Writer's Block: Marianne Apostolides
In today's edition of Writer's Block, we chat with author Marianne Apostolides on the books that inspire her, the trouble with recommending solely one read, and "writer's spume". Marianne recently published a new novel, Sophrosyne, with BookThug in Autumn, 2014.
Do you have a book that you’ve gone back and read several times?
I’ve gone back to several books throughout my life; I’m often amazed by how little I understood the first time! And yet, the books obviously spoke to me; I sensed them seduce me toward terrain I wanted to know but couldn’t yet enter, because I hadn’t yet felt the actual, physical experience needed to help me imagine deeply into the dynamics of the text. For example, I read Anne Carson’s The Beauty of the Husband when I was happily married and breastfeeding my first daughter; I put that book away, returning to its brutality and beauty when I was ready. Another example is Toni Morrison’s Beloved, which I read in high school, completely unable to ride her writing through the unsayable, wanting (at that point) to read along a line of logic…. There are other books, too, which I return to for solace: Rilke’s Duino Elegies or Christopher Logue’s War Music; and there are books I reread just to sense the brilliance of the author: The Life and Times of Michael K by J.M. Coetzee, for example, or the dramas of Shakespeare, Sophocles, and Aeschylus.
What’s one book you always recommend?
I don’t think I could possibly ‘always’ recommend one book. That’s be like asking, ‘Who’s the one man you could always recommend to a woman as a husband?’
To state the obvious: Reading is a relationship between the reader and the ethics/ aesthetics of a text. I wish I could always be a great matchmaker, intuiting which book would speak powerfully to a person at that particular moment in his/ her life. I’ve had a few experiences like that, where a mentor or friend has given me the specific book I needed most — the book I was perfectly ripe to receive at that moment in my life. The first time that happened was when I was 17 years old; my high-school English teacher assigned To The Lighthouse as my year-long graduation project. I think he sensed my desire to write/ create far before I did….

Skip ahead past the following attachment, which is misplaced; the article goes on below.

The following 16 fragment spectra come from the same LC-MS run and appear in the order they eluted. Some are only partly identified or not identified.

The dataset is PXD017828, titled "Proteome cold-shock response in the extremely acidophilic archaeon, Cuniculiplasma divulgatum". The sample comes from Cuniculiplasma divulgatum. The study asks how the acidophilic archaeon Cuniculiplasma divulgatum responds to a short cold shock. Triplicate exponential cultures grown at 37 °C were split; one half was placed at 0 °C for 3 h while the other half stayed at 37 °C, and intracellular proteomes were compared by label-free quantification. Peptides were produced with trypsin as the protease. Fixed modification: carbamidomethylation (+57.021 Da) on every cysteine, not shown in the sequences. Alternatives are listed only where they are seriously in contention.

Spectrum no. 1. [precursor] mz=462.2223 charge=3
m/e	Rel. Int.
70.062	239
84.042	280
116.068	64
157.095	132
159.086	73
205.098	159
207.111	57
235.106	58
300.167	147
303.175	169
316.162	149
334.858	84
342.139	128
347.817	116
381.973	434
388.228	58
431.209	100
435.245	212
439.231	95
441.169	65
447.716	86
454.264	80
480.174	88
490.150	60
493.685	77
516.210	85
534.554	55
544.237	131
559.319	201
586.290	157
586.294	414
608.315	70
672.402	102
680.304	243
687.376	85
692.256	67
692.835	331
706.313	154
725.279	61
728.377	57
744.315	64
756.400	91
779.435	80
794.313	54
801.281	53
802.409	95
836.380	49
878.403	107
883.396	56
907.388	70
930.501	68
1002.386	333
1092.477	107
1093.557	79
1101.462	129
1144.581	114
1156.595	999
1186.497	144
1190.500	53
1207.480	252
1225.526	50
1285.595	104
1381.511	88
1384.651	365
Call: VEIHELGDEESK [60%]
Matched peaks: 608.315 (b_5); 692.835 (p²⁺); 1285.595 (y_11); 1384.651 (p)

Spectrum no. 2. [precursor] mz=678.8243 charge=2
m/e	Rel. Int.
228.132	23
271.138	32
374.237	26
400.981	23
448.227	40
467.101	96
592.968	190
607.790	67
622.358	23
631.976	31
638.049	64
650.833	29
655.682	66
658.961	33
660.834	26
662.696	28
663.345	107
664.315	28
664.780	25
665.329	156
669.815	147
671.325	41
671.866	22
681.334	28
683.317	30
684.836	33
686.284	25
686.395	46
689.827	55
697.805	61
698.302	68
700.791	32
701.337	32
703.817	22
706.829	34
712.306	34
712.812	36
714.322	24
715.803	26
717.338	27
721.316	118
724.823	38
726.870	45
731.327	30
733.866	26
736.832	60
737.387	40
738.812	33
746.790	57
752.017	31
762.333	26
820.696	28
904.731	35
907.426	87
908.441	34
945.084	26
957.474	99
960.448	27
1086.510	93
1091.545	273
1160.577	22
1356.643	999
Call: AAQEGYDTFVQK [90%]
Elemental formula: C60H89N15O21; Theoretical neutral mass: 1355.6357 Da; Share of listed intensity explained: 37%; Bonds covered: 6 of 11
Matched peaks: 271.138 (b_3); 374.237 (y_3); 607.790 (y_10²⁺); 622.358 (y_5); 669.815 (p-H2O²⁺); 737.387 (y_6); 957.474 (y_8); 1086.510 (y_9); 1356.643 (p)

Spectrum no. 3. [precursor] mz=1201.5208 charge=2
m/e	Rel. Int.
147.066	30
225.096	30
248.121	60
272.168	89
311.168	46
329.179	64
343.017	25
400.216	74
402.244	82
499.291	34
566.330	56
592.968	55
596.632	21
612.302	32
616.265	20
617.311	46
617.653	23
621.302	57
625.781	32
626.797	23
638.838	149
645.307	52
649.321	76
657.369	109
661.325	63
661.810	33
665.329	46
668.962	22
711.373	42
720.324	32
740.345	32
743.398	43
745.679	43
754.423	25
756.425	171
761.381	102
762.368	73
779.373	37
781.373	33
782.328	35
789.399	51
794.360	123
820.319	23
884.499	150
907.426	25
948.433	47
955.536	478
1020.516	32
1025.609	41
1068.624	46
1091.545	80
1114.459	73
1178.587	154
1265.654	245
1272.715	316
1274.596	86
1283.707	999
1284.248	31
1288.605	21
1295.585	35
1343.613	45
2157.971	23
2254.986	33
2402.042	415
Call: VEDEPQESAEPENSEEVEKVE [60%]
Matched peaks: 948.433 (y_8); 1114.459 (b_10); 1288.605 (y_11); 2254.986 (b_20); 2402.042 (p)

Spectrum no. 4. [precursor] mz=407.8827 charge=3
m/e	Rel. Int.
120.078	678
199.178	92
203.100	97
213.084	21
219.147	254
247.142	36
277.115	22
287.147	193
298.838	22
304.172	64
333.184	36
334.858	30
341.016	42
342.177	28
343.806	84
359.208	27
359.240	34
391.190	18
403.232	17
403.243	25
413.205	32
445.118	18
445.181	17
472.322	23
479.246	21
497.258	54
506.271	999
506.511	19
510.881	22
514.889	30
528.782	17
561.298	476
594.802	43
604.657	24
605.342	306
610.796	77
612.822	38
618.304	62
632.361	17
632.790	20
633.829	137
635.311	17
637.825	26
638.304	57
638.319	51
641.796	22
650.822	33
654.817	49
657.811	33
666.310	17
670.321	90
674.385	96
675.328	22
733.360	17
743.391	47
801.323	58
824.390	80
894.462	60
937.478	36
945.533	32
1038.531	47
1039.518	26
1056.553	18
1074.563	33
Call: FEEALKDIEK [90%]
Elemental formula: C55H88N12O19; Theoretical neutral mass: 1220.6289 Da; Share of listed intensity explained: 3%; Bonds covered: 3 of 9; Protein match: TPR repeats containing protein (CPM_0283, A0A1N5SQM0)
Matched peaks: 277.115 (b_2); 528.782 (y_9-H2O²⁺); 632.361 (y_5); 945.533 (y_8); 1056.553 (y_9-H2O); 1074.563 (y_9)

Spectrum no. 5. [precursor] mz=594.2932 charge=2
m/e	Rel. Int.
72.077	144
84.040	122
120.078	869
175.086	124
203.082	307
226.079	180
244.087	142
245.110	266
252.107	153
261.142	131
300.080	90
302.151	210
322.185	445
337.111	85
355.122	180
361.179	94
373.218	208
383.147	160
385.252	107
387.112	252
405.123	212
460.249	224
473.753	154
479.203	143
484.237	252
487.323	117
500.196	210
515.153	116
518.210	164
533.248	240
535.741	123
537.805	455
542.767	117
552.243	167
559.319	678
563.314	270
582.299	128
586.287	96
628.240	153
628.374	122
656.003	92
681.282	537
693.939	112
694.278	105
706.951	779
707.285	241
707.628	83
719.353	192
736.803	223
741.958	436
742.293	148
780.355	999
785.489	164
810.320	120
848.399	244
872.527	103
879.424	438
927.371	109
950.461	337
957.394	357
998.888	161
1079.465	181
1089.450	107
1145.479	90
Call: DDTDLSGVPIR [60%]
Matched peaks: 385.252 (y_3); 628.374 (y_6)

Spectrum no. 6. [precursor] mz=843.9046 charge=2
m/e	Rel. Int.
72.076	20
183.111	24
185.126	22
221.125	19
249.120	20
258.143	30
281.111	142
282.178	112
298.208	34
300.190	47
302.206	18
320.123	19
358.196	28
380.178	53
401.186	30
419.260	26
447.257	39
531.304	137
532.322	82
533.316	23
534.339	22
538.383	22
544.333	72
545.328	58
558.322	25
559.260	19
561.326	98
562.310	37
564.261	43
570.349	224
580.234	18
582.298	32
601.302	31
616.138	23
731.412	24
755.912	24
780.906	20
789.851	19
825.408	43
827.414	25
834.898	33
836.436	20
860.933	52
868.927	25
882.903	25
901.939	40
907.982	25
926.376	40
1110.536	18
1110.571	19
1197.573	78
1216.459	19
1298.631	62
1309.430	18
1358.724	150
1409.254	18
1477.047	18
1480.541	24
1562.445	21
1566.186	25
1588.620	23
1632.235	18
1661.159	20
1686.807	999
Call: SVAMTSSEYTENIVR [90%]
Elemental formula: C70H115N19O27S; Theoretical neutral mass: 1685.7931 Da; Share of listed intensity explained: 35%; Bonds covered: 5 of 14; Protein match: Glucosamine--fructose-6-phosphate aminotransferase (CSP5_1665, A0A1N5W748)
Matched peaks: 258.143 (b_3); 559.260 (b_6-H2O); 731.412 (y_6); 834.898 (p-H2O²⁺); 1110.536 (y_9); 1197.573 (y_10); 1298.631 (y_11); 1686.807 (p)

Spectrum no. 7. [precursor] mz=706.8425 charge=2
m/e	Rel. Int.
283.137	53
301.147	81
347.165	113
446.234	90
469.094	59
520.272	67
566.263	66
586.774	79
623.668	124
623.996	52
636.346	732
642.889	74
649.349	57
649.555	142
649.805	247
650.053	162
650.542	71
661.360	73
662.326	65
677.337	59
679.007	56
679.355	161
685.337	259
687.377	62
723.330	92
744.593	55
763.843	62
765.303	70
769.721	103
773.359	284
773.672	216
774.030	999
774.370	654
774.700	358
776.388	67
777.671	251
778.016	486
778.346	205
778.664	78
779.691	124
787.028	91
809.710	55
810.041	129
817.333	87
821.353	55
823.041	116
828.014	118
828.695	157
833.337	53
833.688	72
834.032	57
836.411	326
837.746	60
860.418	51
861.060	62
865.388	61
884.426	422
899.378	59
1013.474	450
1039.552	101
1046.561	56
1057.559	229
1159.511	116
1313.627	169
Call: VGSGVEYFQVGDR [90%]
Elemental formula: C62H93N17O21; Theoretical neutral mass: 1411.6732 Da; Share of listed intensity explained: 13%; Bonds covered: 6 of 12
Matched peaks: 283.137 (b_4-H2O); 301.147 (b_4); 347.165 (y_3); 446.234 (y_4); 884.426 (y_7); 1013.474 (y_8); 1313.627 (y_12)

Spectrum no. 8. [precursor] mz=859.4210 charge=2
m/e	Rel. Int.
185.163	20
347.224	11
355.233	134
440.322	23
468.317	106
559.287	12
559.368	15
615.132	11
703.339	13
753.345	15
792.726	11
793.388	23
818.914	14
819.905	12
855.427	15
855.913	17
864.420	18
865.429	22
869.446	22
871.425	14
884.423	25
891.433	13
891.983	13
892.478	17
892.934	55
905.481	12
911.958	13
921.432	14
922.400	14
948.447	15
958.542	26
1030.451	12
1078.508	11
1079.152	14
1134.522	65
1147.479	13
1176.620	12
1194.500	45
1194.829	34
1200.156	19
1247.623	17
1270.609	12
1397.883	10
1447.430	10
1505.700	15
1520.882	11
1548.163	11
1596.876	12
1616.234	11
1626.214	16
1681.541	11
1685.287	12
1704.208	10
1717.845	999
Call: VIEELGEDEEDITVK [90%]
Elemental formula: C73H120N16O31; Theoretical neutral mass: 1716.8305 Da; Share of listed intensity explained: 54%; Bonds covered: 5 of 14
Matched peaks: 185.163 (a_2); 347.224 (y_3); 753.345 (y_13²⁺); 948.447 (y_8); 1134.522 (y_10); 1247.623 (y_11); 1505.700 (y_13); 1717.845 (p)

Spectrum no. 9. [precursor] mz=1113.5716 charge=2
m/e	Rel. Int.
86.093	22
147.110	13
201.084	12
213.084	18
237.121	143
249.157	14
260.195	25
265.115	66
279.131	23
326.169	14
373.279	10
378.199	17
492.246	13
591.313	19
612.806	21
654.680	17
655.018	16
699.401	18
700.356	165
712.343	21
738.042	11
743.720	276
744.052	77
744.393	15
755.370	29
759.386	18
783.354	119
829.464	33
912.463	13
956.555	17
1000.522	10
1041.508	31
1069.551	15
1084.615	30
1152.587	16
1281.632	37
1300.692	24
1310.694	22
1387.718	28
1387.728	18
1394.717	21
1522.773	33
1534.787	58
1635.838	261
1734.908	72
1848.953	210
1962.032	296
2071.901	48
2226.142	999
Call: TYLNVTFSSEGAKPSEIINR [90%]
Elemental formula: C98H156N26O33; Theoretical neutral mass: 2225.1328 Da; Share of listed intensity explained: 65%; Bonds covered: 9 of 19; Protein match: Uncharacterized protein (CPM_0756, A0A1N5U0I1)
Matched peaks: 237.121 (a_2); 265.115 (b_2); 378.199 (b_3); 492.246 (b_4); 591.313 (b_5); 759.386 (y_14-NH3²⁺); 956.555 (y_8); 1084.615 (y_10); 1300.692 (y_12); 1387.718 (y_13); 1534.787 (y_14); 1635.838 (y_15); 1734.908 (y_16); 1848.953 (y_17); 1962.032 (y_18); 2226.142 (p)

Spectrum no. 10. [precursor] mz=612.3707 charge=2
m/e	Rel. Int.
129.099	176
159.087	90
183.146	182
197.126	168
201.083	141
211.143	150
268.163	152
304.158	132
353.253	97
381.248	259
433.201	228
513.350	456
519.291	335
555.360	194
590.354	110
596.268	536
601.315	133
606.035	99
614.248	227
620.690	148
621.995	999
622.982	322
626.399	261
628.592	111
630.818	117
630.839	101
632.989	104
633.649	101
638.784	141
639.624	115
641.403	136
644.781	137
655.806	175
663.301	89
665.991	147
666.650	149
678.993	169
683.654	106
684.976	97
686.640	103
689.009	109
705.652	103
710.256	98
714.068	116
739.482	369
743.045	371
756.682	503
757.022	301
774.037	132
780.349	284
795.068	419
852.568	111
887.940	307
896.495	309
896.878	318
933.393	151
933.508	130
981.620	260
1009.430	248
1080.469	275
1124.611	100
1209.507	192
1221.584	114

What’s the most surprising thing about being a writer?
At first, I was surprised by how much smarter I seemed when I wrote. I’d say to myself, ‘I didn’t know I knew that! How could I possibly…?!’ As I get older, though, I’m not as amazed by this; these startling little moments have come to feel necessary to the writing process…. What surprises me now is how physical the process of writing is: my body reacts when the writing is going well; the flow is like a flood through me. I didn’t feel that as acutely when I was younger.
Have you ever experienced writer’s block? What did you do about it?